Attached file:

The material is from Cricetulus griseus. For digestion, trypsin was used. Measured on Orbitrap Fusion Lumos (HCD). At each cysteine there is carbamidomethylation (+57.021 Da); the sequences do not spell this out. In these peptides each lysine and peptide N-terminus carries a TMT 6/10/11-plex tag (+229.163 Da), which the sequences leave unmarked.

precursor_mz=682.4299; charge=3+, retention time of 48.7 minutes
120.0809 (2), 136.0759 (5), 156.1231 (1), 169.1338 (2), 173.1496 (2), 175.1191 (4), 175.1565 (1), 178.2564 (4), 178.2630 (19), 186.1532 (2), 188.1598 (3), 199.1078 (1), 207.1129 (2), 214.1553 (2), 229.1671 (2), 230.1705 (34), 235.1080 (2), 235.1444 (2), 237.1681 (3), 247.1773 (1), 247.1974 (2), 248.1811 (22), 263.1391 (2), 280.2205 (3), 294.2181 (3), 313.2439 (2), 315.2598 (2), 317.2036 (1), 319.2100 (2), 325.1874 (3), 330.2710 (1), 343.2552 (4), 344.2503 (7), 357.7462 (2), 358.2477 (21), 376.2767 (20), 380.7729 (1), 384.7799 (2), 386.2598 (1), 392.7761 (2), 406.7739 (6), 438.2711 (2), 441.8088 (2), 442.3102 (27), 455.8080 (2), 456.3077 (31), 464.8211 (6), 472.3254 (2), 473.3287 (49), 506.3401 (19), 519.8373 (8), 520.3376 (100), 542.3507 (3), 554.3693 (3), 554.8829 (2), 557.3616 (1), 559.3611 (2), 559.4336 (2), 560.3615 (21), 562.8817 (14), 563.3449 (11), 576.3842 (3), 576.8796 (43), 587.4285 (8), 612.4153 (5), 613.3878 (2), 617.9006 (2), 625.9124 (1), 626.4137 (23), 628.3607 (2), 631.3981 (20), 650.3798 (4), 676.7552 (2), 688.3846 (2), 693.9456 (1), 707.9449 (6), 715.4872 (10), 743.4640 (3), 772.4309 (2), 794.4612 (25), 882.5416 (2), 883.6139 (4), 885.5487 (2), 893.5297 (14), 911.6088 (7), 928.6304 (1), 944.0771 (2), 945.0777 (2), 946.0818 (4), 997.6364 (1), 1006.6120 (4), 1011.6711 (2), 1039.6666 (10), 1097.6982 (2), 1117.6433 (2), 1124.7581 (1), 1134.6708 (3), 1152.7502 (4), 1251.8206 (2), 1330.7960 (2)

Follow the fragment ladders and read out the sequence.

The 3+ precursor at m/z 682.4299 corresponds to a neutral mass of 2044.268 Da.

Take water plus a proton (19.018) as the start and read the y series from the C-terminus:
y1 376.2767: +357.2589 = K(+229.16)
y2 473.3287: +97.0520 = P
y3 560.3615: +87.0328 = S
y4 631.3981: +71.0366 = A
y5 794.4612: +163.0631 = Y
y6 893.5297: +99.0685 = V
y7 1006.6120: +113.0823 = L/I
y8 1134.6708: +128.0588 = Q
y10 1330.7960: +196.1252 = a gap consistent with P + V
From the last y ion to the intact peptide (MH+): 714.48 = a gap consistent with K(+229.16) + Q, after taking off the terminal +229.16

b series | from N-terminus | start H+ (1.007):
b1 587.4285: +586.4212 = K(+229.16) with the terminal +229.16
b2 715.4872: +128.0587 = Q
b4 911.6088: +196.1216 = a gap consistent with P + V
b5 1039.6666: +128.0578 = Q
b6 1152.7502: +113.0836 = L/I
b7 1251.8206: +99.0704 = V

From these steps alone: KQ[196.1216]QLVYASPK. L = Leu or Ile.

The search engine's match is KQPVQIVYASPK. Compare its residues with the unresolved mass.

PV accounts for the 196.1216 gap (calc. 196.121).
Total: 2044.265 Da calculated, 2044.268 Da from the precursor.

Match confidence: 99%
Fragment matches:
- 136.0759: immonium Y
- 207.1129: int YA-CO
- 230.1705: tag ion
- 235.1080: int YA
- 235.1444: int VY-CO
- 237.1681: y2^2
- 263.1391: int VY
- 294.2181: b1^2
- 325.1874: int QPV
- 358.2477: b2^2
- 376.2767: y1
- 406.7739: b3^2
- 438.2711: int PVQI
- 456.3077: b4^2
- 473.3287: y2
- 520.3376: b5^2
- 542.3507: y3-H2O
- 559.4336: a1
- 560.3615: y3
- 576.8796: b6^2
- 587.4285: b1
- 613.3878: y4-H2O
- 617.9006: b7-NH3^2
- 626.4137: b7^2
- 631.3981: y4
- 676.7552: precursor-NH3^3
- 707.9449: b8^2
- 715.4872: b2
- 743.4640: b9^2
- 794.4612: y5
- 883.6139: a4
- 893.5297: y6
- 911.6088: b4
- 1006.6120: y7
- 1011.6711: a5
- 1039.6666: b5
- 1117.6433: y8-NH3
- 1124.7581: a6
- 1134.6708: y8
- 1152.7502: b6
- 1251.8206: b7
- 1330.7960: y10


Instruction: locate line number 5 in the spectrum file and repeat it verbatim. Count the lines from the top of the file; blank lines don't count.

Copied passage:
The 3+ precursor at m/z 682.4299 corresponds to a neutral mass of 2044.268 Da.